Welcome to our news and blogs. Here you’ll find the latest developments and insights from across our four longitudinal studies.
Living in a good neighbourhood, having lots of friends and getting on well with brothers and sisters are more important to children’s happiness than growing up in a two-parent home, according to findings from the Millennium Cohort Study. Researchers at NatCen Social Research analysed information on more than 10,000 seven-year-olds born across the UK in […]
Adults who were bullied as children are more likely to experience mental health problems than those who were never bullied, according to new research based on the 1958 National Child Development Study.
Older people’s quality of life begins to drop rapidly in their seventies – and yet most will say they are satisfied with their lives, according to a new study of ageing. Researchers from the Institute of Education, University of London, and the University of Manchester analysed information on more than 10,000 men and women aged […]
People with a strong sense of neighbourhood belonging have better mental wellbeing, according to new research based on the 1946, 1958 and Hertfordshire cohort studies.
Children with a disability are more likely to be born into disadvantaged families than their non-disabled peers, according to new findings from the Millennium Cohort Study (MCS).
More than half of children aged 11 say they are ‘completely happy’ with their lives, according to new findings from the Millennium Cohort Study (MCS). Researchers analysed information given by more than 13,000 cohort members, who were born across the UK in 2000-2001. In the most recent survey at age 11, the children were asked […]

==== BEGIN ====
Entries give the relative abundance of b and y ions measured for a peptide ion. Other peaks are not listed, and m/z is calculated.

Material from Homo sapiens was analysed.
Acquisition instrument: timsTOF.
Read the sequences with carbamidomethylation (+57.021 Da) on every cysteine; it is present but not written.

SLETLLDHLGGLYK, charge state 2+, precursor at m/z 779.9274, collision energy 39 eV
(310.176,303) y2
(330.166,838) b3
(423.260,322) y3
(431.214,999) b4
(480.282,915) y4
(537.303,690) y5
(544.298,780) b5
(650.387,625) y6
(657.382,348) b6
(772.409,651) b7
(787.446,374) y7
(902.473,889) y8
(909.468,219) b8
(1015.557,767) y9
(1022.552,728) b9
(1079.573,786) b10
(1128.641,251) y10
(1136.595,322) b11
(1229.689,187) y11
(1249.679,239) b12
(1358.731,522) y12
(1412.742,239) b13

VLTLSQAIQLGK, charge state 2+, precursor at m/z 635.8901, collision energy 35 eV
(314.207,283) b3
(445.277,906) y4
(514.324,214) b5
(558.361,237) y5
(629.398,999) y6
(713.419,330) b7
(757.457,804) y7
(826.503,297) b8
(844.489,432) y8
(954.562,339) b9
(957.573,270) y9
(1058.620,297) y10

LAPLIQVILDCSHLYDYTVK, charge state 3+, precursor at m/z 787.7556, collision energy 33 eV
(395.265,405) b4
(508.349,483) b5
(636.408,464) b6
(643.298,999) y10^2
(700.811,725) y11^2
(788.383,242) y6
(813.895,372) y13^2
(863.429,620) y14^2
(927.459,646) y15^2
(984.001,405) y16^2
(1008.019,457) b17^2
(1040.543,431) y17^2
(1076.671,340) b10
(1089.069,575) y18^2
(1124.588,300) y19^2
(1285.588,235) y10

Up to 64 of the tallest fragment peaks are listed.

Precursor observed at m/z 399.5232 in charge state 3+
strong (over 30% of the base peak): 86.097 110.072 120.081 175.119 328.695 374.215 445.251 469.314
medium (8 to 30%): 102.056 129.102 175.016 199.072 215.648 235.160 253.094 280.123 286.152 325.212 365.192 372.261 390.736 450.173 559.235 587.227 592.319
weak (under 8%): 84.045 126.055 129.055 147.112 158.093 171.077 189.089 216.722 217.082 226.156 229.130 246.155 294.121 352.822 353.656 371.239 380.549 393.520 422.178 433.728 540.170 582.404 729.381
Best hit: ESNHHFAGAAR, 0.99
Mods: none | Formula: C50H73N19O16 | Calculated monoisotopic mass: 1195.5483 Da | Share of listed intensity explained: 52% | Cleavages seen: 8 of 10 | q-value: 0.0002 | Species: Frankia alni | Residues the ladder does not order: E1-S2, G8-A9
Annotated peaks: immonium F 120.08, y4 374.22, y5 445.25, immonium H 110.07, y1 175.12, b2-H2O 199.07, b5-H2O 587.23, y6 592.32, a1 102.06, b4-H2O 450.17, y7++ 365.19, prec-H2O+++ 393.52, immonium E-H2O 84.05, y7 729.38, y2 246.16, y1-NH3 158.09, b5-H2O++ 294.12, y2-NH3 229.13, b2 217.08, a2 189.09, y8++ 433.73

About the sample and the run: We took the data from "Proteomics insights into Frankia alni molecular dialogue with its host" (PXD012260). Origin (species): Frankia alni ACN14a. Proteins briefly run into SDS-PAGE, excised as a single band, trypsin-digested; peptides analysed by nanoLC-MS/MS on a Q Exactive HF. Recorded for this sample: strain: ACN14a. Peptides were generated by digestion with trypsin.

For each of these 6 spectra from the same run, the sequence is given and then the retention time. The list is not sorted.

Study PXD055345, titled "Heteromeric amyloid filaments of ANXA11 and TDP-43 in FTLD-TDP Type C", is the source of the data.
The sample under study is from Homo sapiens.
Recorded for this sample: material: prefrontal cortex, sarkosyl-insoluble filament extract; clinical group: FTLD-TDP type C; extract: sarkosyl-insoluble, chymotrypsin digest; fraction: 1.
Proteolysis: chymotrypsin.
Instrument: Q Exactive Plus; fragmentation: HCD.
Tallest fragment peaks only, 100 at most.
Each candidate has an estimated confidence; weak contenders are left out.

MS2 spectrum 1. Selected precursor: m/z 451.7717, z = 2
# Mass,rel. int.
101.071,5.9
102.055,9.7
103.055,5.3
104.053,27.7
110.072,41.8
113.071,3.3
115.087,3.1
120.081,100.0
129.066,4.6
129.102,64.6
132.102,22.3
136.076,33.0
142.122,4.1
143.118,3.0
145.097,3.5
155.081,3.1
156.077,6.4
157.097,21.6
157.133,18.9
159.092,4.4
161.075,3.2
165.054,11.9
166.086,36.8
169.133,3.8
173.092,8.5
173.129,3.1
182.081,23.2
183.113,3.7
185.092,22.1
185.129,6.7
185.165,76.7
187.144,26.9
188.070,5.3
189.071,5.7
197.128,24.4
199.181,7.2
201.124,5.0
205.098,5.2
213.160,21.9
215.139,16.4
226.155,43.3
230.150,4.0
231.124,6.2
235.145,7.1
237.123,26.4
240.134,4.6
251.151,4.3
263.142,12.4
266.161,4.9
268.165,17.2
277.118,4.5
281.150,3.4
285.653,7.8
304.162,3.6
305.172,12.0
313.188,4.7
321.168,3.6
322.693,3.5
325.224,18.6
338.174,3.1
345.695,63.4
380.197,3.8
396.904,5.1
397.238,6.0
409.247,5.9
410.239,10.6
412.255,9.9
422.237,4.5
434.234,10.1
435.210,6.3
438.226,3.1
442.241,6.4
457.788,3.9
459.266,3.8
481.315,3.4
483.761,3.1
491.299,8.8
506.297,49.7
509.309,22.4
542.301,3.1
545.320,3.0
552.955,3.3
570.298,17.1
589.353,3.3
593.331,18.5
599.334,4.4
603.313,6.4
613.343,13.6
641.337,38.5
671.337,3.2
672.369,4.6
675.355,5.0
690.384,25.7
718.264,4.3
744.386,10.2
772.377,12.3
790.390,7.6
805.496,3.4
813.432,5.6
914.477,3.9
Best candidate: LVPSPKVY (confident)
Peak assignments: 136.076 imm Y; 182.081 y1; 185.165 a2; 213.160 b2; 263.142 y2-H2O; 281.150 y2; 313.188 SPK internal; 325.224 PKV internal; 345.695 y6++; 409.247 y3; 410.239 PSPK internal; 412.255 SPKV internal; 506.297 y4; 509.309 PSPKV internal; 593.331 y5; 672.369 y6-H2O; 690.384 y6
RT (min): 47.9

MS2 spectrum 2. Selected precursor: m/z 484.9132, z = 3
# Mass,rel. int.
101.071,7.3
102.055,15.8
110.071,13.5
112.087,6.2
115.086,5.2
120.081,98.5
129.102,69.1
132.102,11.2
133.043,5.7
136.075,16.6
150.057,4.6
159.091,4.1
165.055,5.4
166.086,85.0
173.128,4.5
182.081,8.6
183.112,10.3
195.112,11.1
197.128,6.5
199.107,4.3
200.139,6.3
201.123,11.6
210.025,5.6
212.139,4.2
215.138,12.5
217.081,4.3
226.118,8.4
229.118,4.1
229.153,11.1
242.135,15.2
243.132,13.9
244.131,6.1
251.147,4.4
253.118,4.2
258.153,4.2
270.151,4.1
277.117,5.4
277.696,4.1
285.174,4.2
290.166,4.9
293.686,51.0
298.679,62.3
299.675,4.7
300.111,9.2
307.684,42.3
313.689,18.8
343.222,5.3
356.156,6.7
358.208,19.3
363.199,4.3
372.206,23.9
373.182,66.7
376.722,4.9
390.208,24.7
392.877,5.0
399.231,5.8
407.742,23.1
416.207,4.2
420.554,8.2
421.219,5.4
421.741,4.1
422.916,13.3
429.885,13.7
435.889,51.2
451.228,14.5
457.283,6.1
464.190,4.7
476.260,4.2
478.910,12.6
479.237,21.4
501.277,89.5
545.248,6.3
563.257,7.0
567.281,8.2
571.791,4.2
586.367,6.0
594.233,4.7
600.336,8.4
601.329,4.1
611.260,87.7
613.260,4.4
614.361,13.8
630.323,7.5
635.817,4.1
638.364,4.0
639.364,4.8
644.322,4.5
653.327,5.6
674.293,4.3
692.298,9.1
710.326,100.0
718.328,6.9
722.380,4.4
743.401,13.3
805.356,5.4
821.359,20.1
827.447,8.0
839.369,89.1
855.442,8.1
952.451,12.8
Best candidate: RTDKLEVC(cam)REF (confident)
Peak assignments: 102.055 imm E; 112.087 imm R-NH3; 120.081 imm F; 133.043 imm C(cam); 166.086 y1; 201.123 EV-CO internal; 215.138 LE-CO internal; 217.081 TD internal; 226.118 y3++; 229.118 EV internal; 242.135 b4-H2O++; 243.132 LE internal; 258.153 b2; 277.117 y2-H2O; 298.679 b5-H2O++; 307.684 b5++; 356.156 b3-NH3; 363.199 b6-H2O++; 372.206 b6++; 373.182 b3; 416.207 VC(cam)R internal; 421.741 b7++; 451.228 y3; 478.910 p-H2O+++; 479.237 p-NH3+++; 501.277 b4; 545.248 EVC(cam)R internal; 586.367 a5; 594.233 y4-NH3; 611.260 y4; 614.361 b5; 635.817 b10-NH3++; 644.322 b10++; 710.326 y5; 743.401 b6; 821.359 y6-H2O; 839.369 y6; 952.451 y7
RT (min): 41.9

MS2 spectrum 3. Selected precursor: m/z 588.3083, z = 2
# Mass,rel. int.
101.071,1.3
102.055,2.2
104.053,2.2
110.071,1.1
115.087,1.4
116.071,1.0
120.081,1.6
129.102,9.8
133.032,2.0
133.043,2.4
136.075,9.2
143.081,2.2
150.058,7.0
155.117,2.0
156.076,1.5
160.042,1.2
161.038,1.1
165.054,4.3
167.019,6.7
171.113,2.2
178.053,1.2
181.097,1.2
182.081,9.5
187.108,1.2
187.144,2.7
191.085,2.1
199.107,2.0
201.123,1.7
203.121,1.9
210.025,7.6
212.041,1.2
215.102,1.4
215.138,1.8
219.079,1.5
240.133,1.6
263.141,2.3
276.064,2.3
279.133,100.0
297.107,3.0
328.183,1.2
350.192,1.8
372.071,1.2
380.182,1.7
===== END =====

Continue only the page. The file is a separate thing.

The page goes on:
Children with irregular bedtimes are more likely to have behaviour problems, according to new research using data from the Millennium Cohort Study.
New research published by the Centre for Longitudinal Studies has tested the effectiveness of the latest tool for interpreting what children’s drawings say about their behaviour and emotional state. Miranda Crusco, from the University of Hertfordshire, used the Draw-A-Person: Screening Procedure for Emotional Disturbance (DAP:SPED) method to analyse the drawings of more than 170 seven-year-olds […]
Children are at increased risk of behaviour problems if they spend three or more hours a day watching television, an analysis of the Millennium Cohort Study reveals.
Exercising from a young age improves cognitive function in later life, according to a new study from King’s College London.
The challenges facing first-time parents are examined in a new briefing paper from the National Society for the Prevention of Cruelty to Children.
More than one in four UK youngsters are growing up in families facing multiple challenges such as parental depression and financial hardship that can have a damaging effect on children’s development, new research suggests.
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